“It’s a big market. Its’s growing very quickly,” he said. But Qualitest is “growing at almost twice the rate of the market,” he said.

The company’s products, which include artificial intelligence tools developed in Israel, pinpoint what sections of thousands of lines of code need to be looked at for flaws and vulnerabilities.

An AI edge

In December, Qualitest said it acquired Israel-based artificial intelligence and machine learning company AlgoTrace for an undisclosed amount. The acquisition will allow Qualitest to “radically expand the number of AI-powered testing solutions available to clients, as well as develop its capabilities in assisting companies test and launch new AI-powered solutions with greater confidence and speed,” the firm said at the time.

The AI tools acquired give Qualitest its competitive edge and “the capacity or the capability to determine what we should be testing,” Merritt said, because the complexity of systems that use software is growing constantly.

Take “Tesla as an example,” he said. “They have 100 million lines of code in a single car.” Human beings no longer have the ability to know where they should be spending their time checking for flaws, he said, and that is why machine learning is necessary.

The Tesla Roadster electric car parked on a street in New York, Feb.ruary19, 2009 (AP Photo/Craig Ruttle)

AI tools, however smart, will not replace engineers, he said. They “will replace some jobs,” he said, but more importantly, “they will extend the capability of our engineers to allow them to be more effective and be more pointed, and more precise in their solution.”

Merritt added that the day when software will write itself and correct itself is “way off.”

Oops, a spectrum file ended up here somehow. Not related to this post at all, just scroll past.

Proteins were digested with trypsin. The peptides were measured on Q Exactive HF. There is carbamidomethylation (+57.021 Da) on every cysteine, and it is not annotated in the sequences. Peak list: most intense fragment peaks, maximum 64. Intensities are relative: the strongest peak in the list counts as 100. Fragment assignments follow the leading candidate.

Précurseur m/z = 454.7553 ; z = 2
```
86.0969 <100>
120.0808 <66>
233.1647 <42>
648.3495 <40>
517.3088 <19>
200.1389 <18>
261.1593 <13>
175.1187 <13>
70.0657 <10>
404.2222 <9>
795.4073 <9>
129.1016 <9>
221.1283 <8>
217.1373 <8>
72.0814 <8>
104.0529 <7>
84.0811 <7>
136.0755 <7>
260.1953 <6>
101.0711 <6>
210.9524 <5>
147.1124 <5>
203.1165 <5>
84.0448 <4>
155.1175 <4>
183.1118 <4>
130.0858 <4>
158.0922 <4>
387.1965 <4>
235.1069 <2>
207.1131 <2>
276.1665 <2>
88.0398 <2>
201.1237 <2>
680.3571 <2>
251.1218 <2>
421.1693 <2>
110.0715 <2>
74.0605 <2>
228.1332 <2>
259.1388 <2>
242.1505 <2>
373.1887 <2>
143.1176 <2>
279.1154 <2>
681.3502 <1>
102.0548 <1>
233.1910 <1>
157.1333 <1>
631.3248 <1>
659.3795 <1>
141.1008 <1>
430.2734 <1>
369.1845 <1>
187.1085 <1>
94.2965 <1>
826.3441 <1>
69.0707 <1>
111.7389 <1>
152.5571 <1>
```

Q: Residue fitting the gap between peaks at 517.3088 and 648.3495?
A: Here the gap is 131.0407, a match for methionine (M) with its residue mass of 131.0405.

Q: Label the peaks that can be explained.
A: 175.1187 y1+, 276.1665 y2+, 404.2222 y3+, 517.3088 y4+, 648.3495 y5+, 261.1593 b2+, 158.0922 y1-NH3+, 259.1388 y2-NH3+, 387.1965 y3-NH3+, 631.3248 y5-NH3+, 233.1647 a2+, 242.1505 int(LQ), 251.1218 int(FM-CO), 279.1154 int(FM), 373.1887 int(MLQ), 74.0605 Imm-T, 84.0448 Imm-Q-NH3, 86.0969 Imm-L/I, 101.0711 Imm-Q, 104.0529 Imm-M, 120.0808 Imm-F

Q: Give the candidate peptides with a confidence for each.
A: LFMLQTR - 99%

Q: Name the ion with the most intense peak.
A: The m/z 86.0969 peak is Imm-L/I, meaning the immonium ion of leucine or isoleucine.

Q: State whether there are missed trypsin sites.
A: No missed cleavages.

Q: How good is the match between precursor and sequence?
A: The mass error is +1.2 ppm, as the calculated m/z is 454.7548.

“You can’t teach the computers to be human. You can teach them to do things that humans can’t do,” he said. “But there is still an intuitive kind of understanding and what’s interesting is, like any tool, if you don’t have an expert using it, the tool is useless. And I think that’s the key. You have to have an expert using the tool and that’s why Qualitest is using AI as an enhancement to our engineers’ capability.”

One third of the firm’s revenues stem from the Israeli market, one third from the US, and the rest from the UK. “The US market is growing the quickest,” by some 40% year on year, Merritt said. Sales in Israel grew 15% last year.

“Israel as a percentage of revenue will decrease over time,” he said. “But only because the company’s growing so dramatically elsewhere. But it’s still growing in Israel.”

Qualitest is the largest company globally operating in this field, he said, with competitors being either much smaller or boutique testing firms, “many of whom are open and ready for acquisition. And that is something that we are definitely looking at.”

Bridgepoint “wouldn’t have acquired us if they didn’t want us to double, triple” revenue through acquisitions, he added.

Qualitest is currently looking at a number of possible acquisitions, Merritt said, one of which is in Israel, though he declined to elaborate.

The main challenges ahead, Merritt said, said are finding the right talent — “all companies are struggling” — and execution, “the ability to take advantage of the growth in the market.”